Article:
SciTech

Inside N.C. Science: Defining species has a major impact on research

Alex Dornburg is research curator of ichthyology at the N.C. Museum of Natural Sciences.
Alex Dornburg is research curator of ichthyology at the N.C. Museum of Natural Sciences.

How many species are there? This simple question has eluded a concrete answer since Carolus Linnaeus created the species classification system almost 300 years ago. For centuries, intrepid individuals have braved some of the world’s most remote and hostile environments, bringing back detailed descriptions and specimens of never-before-seen organisms. This enterprise was not without risk, and many of these adventurous individuals never returned. Despite the risks and uncertain prospects of success, these seekers of species collectively described tens of thousands of organisms, greatly advancing our knowledge of the natural world.

Yet, even with these centuries of effort, it may be a surprise to hear that one of the biggest conservation challenges in the 21st century continues to be figuring out just how many species we share our planet with. The last several hundred years have yielded no slowdown of scientists making headlines through the exciting discovery of a new species. If anything, the pace of species discovery is continually increasing.

There are several reasons for this rapid pace. For example, technological advances and international collaborations are providing access to previously inaccessible regions. In addition, the use of DNA allows researchers to finally view species boundaries.

How does this work? The answer is in the genes. When we look at a group of individual plants or animals, they may look similar enough for us to consider them the same species. However, these organisms may be as unlikely to interbreed with each other as are we with, say, chimpanzees. This lack of gene sharing between populations gives us the molecular signature of where species boundaries are.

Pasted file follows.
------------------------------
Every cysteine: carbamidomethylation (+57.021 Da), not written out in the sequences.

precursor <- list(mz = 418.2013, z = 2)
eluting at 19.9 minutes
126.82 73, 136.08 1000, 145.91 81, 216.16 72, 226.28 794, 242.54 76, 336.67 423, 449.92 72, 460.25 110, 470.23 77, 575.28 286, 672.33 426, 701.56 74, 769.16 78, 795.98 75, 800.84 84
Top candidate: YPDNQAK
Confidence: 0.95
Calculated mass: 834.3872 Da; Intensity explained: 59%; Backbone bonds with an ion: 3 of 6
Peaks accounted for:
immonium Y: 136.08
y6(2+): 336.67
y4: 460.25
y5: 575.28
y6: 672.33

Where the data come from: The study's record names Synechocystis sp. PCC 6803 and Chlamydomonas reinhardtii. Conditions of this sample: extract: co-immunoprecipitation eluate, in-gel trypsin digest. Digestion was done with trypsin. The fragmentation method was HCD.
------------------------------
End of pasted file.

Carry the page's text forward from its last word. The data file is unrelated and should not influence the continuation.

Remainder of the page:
Recently, I led a team of researchers from Yale University, the National Oceanic and Atmospheric Administration, Texas A&M University at Galveston and the Museum of New Zealand Te Papa Tongarewa in an investigation of exactly where species boundaries are across the range of a group of Antarctic ice fishes called Cryodraco. For more than 100 years, species boundaries in this group have been unclear. Our study provides strong, DNA-based evidence that there is in fact more than one species of Cryodraco.

Why does this matter? In the case of Cryodraco, we’re contributing to the efforts of polar scientists racing to describe the biodiversity of Antarctica. Understanding how species diversity originates and is naturally maintained, is critical for forecasting how changes in climate or currents will impact this unique ecosystem in the future. More broadly, the efforts of scientists to identify species boundaries forms the foundation for studies across all biological disciplines, including studies of great economic and medical importance.

Our study (which appeared in a recent issue of Polar Biology) sheds light on how species are generated in Antarctica. But it is important to realize that new species are not just being found in faraway environments. In the past year, both a new species of an insect (a leafhopper) and frog were found practically in the shadow of the New Jersey Turnpike. Indeed, our quest to document all of Earth’s species is far from over.

Alex Dornburg is research curator of ichthyology at the N.C. Museum of Natural Sciences.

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